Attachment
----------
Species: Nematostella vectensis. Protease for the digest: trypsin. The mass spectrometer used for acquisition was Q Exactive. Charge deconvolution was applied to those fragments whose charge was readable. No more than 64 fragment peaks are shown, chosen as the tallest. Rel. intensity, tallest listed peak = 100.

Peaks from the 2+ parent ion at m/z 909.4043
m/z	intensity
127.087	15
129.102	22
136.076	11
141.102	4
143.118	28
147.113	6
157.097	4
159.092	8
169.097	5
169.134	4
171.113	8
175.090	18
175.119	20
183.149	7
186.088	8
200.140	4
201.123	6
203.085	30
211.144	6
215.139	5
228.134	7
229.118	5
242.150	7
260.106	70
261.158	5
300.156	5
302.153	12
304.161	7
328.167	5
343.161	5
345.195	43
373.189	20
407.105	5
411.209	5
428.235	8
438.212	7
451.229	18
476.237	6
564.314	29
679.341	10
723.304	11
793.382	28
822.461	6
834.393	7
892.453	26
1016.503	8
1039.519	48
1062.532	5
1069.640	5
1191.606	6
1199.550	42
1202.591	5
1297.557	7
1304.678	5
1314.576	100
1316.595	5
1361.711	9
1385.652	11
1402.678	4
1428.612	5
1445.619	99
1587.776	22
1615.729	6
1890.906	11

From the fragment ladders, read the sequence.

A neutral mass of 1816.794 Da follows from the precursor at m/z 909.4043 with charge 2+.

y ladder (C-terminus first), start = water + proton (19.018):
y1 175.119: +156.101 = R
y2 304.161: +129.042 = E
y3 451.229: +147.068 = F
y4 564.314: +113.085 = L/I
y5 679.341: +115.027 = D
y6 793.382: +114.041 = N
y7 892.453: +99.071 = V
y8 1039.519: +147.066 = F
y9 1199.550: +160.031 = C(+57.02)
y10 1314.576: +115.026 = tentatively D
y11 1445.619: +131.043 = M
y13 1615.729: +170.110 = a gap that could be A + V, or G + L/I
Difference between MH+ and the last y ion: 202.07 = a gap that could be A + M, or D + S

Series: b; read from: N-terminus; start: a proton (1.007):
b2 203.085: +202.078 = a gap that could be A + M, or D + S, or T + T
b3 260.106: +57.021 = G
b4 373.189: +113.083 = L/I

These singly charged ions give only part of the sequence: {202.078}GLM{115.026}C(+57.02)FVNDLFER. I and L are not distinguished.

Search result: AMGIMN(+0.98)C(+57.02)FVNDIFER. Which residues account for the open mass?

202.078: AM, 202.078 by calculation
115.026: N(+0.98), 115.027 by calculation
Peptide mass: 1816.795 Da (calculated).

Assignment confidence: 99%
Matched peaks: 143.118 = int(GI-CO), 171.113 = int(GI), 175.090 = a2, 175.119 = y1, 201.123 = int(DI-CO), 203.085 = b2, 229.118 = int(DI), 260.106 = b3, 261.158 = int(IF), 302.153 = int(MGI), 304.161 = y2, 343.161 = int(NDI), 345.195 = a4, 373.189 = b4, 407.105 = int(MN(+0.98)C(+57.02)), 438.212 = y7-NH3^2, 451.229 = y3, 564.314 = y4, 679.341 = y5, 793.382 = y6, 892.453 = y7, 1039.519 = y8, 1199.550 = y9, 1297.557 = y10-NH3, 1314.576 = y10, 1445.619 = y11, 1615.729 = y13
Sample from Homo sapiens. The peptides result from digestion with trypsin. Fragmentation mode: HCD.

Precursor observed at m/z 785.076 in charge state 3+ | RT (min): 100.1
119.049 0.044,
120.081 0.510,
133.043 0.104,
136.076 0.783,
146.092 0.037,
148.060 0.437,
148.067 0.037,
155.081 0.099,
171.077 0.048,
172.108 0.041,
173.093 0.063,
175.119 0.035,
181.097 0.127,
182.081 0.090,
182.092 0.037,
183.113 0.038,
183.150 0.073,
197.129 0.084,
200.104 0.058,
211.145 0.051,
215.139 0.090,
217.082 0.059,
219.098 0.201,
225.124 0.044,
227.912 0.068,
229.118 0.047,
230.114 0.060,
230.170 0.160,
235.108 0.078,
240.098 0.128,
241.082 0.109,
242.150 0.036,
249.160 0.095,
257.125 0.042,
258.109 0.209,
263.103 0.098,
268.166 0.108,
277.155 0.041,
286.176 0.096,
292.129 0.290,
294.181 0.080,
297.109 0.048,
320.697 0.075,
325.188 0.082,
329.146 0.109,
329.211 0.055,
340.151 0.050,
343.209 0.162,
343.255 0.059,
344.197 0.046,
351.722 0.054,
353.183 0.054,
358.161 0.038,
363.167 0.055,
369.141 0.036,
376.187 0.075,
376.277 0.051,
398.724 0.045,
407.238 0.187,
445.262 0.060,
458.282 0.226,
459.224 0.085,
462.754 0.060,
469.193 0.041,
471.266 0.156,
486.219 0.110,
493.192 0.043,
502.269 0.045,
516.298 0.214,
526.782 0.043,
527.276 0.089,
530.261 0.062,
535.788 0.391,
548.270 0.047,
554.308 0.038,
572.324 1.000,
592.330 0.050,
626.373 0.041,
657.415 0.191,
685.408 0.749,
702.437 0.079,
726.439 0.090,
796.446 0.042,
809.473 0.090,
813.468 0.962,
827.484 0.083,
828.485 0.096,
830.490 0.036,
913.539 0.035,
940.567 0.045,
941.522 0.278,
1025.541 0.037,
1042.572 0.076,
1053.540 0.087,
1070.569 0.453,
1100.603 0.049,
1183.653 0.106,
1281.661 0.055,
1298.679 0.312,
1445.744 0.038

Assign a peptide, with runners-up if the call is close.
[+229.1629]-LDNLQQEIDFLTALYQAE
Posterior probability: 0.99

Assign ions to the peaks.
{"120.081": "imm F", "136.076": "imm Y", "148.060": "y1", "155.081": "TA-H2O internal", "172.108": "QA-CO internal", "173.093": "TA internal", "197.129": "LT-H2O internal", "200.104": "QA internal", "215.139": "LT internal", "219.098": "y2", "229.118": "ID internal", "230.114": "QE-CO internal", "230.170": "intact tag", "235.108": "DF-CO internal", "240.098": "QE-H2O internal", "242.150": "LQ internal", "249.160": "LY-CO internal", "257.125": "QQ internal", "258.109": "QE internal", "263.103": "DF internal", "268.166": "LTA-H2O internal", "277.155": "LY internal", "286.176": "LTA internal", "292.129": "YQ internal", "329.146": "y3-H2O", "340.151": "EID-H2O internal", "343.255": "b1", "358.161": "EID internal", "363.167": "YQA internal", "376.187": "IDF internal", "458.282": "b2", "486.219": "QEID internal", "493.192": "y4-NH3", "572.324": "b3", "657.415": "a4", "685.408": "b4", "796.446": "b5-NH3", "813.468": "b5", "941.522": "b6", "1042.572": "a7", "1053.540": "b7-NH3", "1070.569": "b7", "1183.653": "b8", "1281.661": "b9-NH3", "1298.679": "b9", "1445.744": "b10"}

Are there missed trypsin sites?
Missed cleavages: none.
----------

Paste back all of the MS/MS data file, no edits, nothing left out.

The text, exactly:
Species: Nematostella vectensis. Protease for the digest: trypsin. The mass spectrometer used for acquisition was Q Exactive. Charge deconvolution was applied to those fragments whose charge was readable. No more than 64 fragment peaks are shown, chosen as the tallest. Rel. intensity, tallest listed peak = 100.

Peaks from the 2+ parent ion at m/z 909.4043
m/z	intensity
127.087	15
129.102	22
136.076	11
141.102	4
143.118	28
147.113	6
157.097	4
159.092	8
169.097	5
169.134	4
171.113	8
175.090	18
175.119	20
183.149	7
186.088	8
200.140	4
201.123	6
203.085	30
211.144	6
215.139	5
228.134	7
229.118	5
242.150	7
260.106	70
261.158	5
300.156	5
302.153	12
304.161	7
328.167	5
343.161	5
345.195	43
373.189	20
407.105	5
411.209	5
428.235	8
438.212	7
451.229	18
476.237	6
564.314	29
679.341	10
723.304	11
793.382	28
822.461	6
834.393	7
892.453	26
1016.503	8
1039.519	48
1062.532	5
1069.640	5
1191.606	6
1199.550	42
1202.591	5
1297.557	7
1304.678	5
1314.576	100
1316.595	5
1361.711	9
1385.652	11
1402.678	4
1428.612	5
1445.619	99
1587.776	22
1615.729	6
1890.906	11

From the fragment ladders, read the sequence.

A neutral mass of 1816.794 Da follows from the precursor at m/z 909.4043 with charge 2+.

y ladder (C-terminus first), start = water + proton (19.018):
y1 175.119: +156.101 = R
y2 304.161: +129.042 = E
y3 451.229: +147.068 = F
y4 564.314: +113.085 = L/I
y5 679.341: +115.027 = D
y6 793.382: +114.041 = N
y7 892.453: +99.071 = V
y8 1039.519: +147.066 = F
y9 1199.550: +160.031 = C(+57.02)
y10 1314.576: +115.026 = tentatively D
y11 1445.619: +131.043 = M
y13 1615.729: +170.110 = a gap that could be A + V, or G + L/I
Difference between MH+ and the last y ion: 202.07 = a gap that could be A + M, or D + S

Series: b; read from: N-terminus; start: a proton (1.007):
b2 203.085: +202.078 = a gap that could be A + M, or D + S, or T + T
b3 260.106: +57.021 = G
b4 373.189: +113.083 = L/I

These singly charged ions give only part of the sequence: {202.078}GLM{115.026}C(+57.02)FVNDLFER. I and L are not distinguished.

Search result: AMGIMN(+0.98)C(+57.02)FVNDIFER. Which residues account for the open mass?

202.078: AM, 202.078 by calculation
115.026: N(+0.98), 115.027 by calculation
Peptide mass: 1816.795 Da (calculated).

Assignment confidence: 99%
Matched peaks: 143.118 = int(GI-CO), 171.113 = int(GI), 175.090 = a2, 175.119 = y1, 201.123 = int(DI-CO), 203.085 = b2, 229.118 = int(DI), 260.106 = b3, 261.158 = int(IF), 302.153 = int(MGI), 304.161 = y2, 343.161 = int(NDI), 345.195 = a4, 373.189 = b4, 407.105 = int(MN(+0.98)C(+57.02)), 438.212 = y7-NH3^2, 451.229 = y3, 564.314 = y4, 679.341 = y5, 793.382 = y6, 892.453 = y7, 1039.519 = y8, 1199.550 = y9, 1297.557 = y10-NH3, 1314.576 = y10, 1445.619 = y11, 1615.729 = y13
Sample from Homo sapiens. The peptides result from digestion with trypsin. Fragmentation mode: HCD.

Precursor observed at m/z 785.076 in charge state 3+ | RT (min): 100.1
119.049 0.044,
120.081 0.510,
133.043 0.104,
136.076 0.783,
146.092 0.037,
148.060 0.437,
148.067 0.037,
155.081 0.099,
171.077 0.048,
172.108 0.041,
173.093 0.063,
175.119 0.035,
181.097 0.127,
182.081 0.090,
182.092 0.037,
183.113 0.038,
183.150 0.073,
197.129 0.084,
200.104 0.058,
211.145 0.051,
215.139 0.090,
217.082 0.059,
219.098 0.201,
225.124 0.044,
227.912 0.068,
229.118 0.047,
230.114 0.060,
230.170 0.160,
235.108 0.078,
240.098 0.128,
241.082 0.109,
242.150 0.036,
249.160 0.095,
257.125 0.042,
258.109 0.209,
263.103 0.098,
268.166 0.108,
277.155 0.041,
286.176 0.096,
292.129 0.290,
294.181 0.080,
297.109 0.048,
320.697 0.075,
325.188 0.082,
329.146 0.109,
329.211 0.055,
340.151 0.050,
343.209 0.162,
343.255 0.059,
344.197 0.046,
351.722 0.054,
353.183 0.054,
358.161 0.038,
363.167 0.055,
369.141 0.036,
376.187 0.075,
376.277 0.051,
398.724 0.045,
407.238 0.187,
445.262 0.060,
458.282 0.226,
459.224 0.085,
462.754 0.060,
469.193 0.041,
471.266 0.156,
486.219 0.110,
493.192 0.043,
502.269 0.045,
516.298 0.214,
526.782 0.043,
527.276 0.089,
530.261 0.062,
535.788 0.391,
548.270 0.047,
554.308 0.038,
572.324 1.000,
592.330 0.050,
626.373 0.041,
657.415 0.191,
685.408 0.749,
702.437 0.079,
726.439 0.090,
796.446 0.042,
809.473 0.090,
813.468 0.962,
827.484 0.083,
828.485 0.096,
830.490 0.036,
913.539 0.035,
940.567 0.045,
941.522 0.278,
1025.541 0.037,
1042.572 0.076,
1053.540 0.087,
1070.569 0.453,
1100.603 0.049,
1183.653 0.106,
1281.661 0.055,
1298.679 0.312,
1445.744 0.038

Assign a peptide, with runners-up if the call is close.
[+229.1629]-LDNLQQEIDFLTALYQAE
Posterior probability: 0.99

Assign ions to the peaks.
{"120.081": "imm F", "136.076": "imm Y", "148.060": "y1", "155.081": "TA-H2O internal", "172.108": "QA-CO internal", "173.093": "TA internal", "197.129": "LT-H2O internal", "200.104": "QA internal", "215.139": "LT internal", "219.098": "y2", "229.118": "ID internal", "230.114": "QE-CO internal", "230.170": "intact tag", "235.108": "DF-CO internal", "240.098": "QE-H2O internal", "242.150": "LQ internal", "249.160": "LY-CO internal", "257.125": "QQ internal", "258.109": "QE internal", "263.103": "DF internal", "268.166": "LTA-H2O internal", "277.155": "LY internal", "286.176": "LTA internal", "292.129": "YQ internal", "329.146": "y3-H2O", "340.151": "EID-H2O internal", "343.255": "b1", "358.161": "EID internal", "363.167": "YQA internal", "376.187": "IDF internal", "458.282": "b2", "486.219": "QEID internal", "493.192": "y4-NH3", "572.324": "b3", "657.415": "a4", "685.408": "b4", "796.446": "b5-NH3", "813.468": "b5", "941.522": "b6", "1042.572": "a7", "1053.540": "b7-NH3", "1070.569": "b7", "1183.653": "b8", "1281.661": "b9-NH3", "1298.679": "b9", "1445.744": "b10"}

Are there missed trypsin sites?
Missed cleavages: none.